Adam LaRoche To the Chicago White Sox Makes Sense


Thirty-five year-old free agent, Adam LaRoche, may not seem to fit into the Chicago White Sox recent youth movement, but he would be a solid short-term solution as the team’s designated hitter.

A Desert At DH

The Sox traded away their primary designated hitter on August 31st, 2014, when they sent Adam Dunn to the Oakland Athletics. Not only did they lose a DH when they traded Dunn, but they lost a valuable left-handed bat in their lineup protecting Jose Abreu. That trade, along with the retirement of Paul Konerko, has left a void in the White Sox lineup that must be filled, ideally with a left-handed bat.

Victor Martinez, who finished 2nd in AL MVP voting this season, was rumored to be a free agent target the White Sox would aggressively pursue. However, on Wednesday the Detroit Tigers made good on their promise to resign their DH, according to Jon Heyman at CBS Sports.

So that leaves the White Sox with a few other options to acquire a quality left-handed bat on the free agent market. Melky Cabrera, Nori Aoki, and Adam LaRoche are all possibilities the White Sox may be exploring. Melky Cabrera will be the most expensive option, likely requiring a four-year and $50 million commitment, if reports from Evan Petzold are any indication. Nori Aoki would be a valuable and affordable addition to the outfield, but those defensive skills would be wasted if he were to serve primarily as a DH. He also lacks the power necessary to protect Abreu in the lineup.

That leads us to Adam LaRoche. The former Washington National batted .259 with 26 home runs and 92 RBI in 2014. Compare those numbers to the departed Adam Dunn, who hit .219 with 22 home runs and 64 RBI. Not only that, but LaRoche struck out in only 18.4% of his at-bats, whereas Adam Dunn was called out on strikes in 31.1% of his at-bats. Clearly, LaRoche would be an immediate upgrade at DH and provide Abreu with adequate protection in the lineup.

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Adam LaRoche, who won a gold glove award at first base in 2012 and was nominated again in 2014, would be the perfect defensive substitute and mentor to Jose Abreu. Moving to the American League and not having to play the field everyday would have a positive impact on the aging LaRoche as well, offensively. It would be a win-win situation for Adam and the White Sox.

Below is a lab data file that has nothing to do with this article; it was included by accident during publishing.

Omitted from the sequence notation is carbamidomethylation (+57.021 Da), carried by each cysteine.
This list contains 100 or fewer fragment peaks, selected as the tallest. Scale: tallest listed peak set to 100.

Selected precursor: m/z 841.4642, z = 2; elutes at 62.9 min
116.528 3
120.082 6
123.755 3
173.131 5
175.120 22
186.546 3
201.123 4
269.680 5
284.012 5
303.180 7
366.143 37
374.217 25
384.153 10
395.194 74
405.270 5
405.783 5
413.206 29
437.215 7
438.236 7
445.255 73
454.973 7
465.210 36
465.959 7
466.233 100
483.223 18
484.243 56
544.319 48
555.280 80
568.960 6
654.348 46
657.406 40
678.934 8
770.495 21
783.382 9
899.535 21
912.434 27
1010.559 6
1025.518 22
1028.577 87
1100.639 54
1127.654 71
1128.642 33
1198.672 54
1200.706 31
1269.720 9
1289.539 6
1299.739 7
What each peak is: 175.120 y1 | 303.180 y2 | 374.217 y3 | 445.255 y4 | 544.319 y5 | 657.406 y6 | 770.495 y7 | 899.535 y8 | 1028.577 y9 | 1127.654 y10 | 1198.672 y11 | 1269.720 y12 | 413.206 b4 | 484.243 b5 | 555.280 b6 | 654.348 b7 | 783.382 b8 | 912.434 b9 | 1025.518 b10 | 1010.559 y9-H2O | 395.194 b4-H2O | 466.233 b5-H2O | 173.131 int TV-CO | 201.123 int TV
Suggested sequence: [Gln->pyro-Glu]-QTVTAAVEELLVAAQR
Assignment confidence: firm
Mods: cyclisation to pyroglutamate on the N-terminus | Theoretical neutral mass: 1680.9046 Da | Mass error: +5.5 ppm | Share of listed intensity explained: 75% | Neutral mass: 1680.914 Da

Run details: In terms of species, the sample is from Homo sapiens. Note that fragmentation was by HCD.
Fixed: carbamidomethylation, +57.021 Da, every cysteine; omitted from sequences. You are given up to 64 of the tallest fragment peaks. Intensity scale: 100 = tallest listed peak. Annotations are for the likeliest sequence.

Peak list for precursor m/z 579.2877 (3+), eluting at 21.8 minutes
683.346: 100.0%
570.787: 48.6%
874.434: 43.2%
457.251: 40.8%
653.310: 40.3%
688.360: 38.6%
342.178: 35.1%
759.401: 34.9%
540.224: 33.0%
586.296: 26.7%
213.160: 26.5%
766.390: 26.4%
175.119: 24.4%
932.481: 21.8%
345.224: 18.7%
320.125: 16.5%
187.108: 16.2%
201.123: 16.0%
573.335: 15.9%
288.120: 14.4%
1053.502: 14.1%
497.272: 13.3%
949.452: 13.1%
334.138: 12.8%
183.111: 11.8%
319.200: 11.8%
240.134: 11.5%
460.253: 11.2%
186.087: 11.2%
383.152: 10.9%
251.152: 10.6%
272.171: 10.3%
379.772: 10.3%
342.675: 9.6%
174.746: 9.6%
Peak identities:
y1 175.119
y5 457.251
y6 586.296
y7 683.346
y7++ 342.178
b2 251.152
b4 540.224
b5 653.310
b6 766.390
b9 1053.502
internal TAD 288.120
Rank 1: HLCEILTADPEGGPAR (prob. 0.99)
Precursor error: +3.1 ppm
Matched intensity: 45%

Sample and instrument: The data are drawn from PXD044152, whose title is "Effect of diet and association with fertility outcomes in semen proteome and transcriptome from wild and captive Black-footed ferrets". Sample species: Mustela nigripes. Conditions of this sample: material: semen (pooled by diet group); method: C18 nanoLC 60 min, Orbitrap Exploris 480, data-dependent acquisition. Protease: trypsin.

But he’s too old, you say? LaRoche is one year younger than Victor Martinez, so any fans who were clamoring for the Sox to sign V-Mart, should be open-minded to LaRoche. Paul Konerko, the White Sox beloved former captain, was age thirty-five during the 2011 season, the year he hit .300 with 31 home runs and 105 RBI. Paulie actually made the AL All-Star team that season, and again in 2012 at age thirty-six. Keep in mind, as well, US Cellular Field is a much more hitter-friendly park according to many sources, including The site, which measures each MLB park’s “Park Factor,” awarded Nationals Park a factor of +102. US Cellular Field scored a factor of +125, good enough for second in the entire major leagues. One way to compensate for old father time is moving to a hitter-friendly environment.

He also doesn’t require a long-term investment. Given the draft pick compensation the Nationals would receive as a result of him signing elsewhere, the Sox could likely acquire LaRoche’s services for around $12 million for one year, his salary in 2014. That would be a reasonable short-term investment for a player whose worst year since 2012 would still be an improvement over Adam Dunn. On a completely unrelated note, he can also do this…

Maybe he can hunt down some Tigers while he’s at it. In any case, Adam LaRoche to the White Sox makes sense. The Sox have hinted at their willingness to build around their nucleus in an effort to contend in 2015. The Chicago Tribune’s Colleen Kane reported Kenny Williams was forthright about that fact during the GM meetings in Phoenix this week when he said,

"“I don’t wanna hear anymore talk about rebuilding…We’ve got to start making progress with more wins, and we’re going to have to do what we’ve got to do to get there.”"

What the White Sox have to do is utilize smart short-term solutions to fill holes strategically. Signing Adam LaRoche presents that opportunity. His experience and skill set may be just what the young team needs.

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